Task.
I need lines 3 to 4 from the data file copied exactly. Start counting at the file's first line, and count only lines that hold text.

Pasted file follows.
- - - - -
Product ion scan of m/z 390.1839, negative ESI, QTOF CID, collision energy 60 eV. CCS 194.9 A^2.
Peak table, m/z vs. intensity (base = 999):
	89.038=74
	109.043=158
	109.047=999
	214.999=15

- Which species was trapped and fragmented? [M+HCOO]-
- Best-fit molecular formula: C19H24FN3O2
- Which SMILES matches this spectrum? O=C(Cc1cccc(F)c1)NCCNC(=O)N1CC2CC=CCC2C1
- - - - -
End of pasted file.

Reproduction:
	89.038=74
	109.043=158